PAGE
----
Mrs. Nancy Reed was my favorite high school teacher. Though I’m sure she had some fabulous lessons, there is one lesson I remember from her class most. It was in the last week of school. This last lesson was different from her other lessons and from other teachers in the school, who were mostly showing movies or playing games.
We didn’t write, we didn’t read, we didn’t watch a movie, and we didn’t play any games that day. We only sat and listened as she told us a story. A story of a young girl who fell in love with her high school sweetheart. Soon after graduation, she married. While she had thought of going to college, she decided against it. And why would she need to go to school? She had her dear husband to care for her and her two babies who came along soon after their wedding day. Unfortunately, a terrible illness soon took her husband away. She was left with two young children and no education or skills to care for them. So, she went back to school; all while working and raising her babies on her own. Eventually, she did remarry and had four more children with her new husband. She implored us to continue our education. She told us that we never knew what might happen in our lives. I left that room determined to get my degree and I did. Despite my own young marriage and the obstacles of my husband losing his job only a month after we were married and despite him also going to school I persisted and got my degree.
So why, all these years later, do I remember the story Mrs. Reed told me? Is it because she told me of the importance of attending college? I don’t think so. I believe that the reason I remember Mrs. Reed, and the reason that her story had such a profound effect on me, is that I felt something. She opened her heart to share her feelings and made all of her students feel important. We felt that she had let us in on a secret, intimate part of her life and we could all feel her caring, concern, and love for us that day.
My theory of why I remember this story, so many years later is backed by a survey done by Edutopia. In this survey, over 700 parents, teachers, and students cited many reasons for the effect that their teachers had on them throughout the years (and not one of them had to do with punctuation, the quadratic equation, or the war of 1812).
These people cited reasons such as feeling safe in the classroom, feeling loved, being pushed to their greatest capacity, their teacher expressing a contagious passion for learning, and their teacher modeling patience and positivity as reasons they deemed those teachers great teachers.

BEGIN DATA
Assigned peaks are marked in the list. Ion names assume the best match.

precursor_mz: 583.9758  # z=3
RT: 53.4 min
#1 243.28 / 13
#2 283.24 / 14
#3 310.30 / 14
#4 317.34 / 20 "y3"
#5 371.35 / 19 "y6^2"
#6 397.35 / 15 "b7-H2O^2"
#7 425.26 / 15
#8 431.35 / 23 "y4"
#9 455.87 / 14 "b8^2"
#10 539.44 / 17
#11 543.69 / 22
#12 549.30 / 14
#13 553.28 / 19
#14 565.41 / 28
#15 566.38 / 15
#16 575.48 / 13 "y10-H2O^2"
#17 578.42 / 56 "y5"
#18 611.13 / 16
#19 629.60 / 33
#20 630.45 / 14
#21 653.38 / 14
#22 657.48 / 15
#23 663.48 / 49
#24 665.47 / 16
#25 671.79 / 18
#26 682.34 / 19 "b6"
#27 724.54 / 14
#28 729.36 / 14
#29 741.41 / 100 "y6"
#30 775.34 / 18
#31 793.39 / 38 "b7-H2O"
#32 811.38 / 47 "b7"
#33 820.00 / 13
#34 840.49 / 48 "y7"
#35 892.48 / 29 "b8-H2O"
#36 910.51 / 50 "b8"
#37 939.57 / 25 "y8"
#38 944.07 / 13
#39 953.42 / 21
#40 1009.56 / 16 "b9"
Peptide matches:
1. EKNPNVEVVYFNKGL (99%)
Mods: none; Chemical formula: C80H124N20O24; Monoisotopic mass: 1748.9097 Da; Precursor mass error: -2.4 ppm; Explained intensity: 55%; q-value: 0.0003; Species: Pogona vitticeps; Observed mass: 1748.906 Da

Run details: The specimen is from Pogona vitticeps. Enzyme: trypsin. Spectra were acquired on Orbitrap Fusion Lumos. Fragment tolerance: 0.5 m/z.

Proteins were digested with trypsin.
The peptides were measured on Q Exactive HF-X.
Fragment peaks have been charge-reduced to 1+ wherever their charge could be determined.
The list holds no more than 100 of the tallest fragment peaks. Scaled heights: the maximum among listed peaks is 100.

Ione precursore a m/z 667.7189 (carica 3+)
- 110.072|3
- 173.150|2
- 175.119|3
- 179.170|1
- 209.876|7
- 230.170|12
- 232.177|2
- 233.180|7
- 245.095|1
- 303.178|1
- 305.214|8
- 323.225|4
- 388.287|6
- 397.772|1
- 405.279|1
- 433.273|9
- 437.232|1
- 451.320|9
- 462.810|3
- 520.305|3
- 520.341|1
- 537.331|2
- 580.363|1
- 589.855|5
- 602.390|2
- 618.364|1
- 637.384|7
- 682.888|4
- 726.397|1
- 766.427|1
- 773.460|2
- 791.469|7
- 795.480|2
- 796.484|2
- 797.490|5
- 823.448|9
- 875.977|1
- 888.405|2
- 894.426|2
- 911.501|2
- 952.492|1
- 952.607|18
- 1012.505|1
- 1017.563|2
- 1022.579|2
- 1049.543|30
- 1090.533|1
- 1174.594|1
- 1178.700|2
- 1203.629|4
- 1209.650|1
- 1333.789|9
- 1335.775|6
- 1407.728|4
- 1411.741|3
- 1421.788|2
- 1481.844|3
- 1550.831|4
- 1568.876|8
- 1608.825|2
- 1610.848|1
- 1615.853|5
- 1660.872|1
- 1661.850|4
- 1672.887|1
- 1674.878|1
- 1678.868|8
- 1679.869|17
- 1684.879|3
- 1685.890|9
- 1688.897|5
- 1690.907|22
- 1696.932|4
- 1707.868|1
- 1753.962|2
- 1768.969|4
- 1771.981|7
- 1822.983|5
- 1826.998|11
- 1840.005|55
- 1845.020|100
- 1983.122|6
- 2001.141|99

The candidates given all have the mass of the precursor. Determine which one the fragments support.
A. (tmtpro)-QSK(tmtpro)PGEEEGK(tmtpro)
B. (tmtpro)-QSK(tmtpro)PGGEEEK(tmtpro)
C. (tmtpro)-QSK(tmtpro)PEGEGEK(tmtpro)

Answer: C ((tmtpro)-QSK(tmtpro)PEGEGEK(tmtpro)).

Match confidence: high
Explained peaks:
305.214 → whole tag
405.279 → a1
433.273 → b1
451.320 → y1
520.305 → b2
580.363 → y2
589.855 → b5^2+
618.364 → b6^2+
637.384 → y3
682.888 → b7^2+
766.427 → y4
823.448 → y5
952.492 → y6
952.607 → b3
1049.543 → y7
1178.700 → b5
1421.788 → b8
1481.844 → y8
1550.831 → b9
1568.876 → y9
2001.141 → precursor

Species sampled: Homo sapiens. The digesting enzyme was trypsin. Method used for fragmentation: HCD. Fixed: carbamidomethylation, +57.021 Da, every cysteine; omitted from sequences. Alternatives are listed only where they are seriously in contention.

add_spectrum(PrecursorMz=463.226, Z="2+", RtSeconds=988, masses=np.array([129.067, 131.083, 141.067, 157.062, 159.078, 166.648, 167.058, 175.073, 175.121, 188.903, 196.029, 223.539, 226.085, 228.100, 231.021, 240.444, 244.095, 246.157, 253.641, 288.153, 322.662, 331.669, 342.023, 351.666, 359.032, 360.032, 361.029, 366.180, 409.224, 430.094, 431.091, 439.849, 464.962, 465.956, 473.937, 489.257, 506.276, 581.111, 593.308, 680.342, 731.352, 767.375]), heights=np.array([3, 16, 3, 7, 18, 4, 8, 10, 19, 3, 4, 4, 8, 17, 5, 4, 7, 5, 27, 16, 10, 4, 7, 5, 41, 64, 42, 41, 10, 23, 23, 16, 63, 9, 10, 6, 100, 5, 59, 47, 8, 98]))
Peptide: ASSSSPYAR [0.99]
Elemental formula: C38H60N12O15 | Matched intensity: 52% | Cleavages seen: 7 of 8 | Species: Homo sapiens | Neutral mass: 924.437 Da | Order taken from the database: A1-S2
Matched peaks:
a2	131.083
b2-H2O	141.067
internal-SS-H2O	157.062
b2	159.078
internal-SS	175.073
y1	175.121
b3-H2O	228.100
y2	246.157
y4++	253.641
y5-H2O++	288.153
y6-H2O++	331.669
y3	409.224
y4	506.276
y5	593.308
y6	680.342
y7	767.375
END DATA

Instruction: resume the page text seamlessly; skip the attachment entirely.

These days if you listen to the news or other reports about education you will hear a lot of about testing, accountability, and curriculum. Ask a district official or administrator what makes a good teacher, and you might get answers such as ‘they move their students at least one grade level per year’ or ‘they collaborate effectively with colleagues’ or ‘they have impeccable classroom management’ or ‘they are very organized.’
All of these are certainly commendable and important aspects of being a teacher, but one, overall, according to survey participants is leaps and bounds above test scores, homework, or fun activities, and that one aspect is love. When students feel loved they want to come to school. When they feel loved they want to learn. When they feel loved, they believe in themselves. They feel good about themselves.
They say that love conquers all. Well, in the classroom it truly does.
So thank you Mrs. Reed, and thank you to all the other teachers who work tirelessly day in and day out to not only teach their students to read, write, and think but also to help them feel loved, love learning, and believe in themselves.
Amy Curletto has been teaching for 12 years in grades K-2. She has a bachelor’s degree in Early Childhood and Elementary Education and also has endorsements in reading and ESL. Besides education, her other passion is writing and she has always dreamed of being a writer. She lives in Utah with her husband, her 3 daughters, and her miniature schnauzer. She enjoys reading, knitting, and camping.
The child who is ‘left behind’ most is the one who leaves school without transition readiness.
Dr. James Stanfield, Ed.D.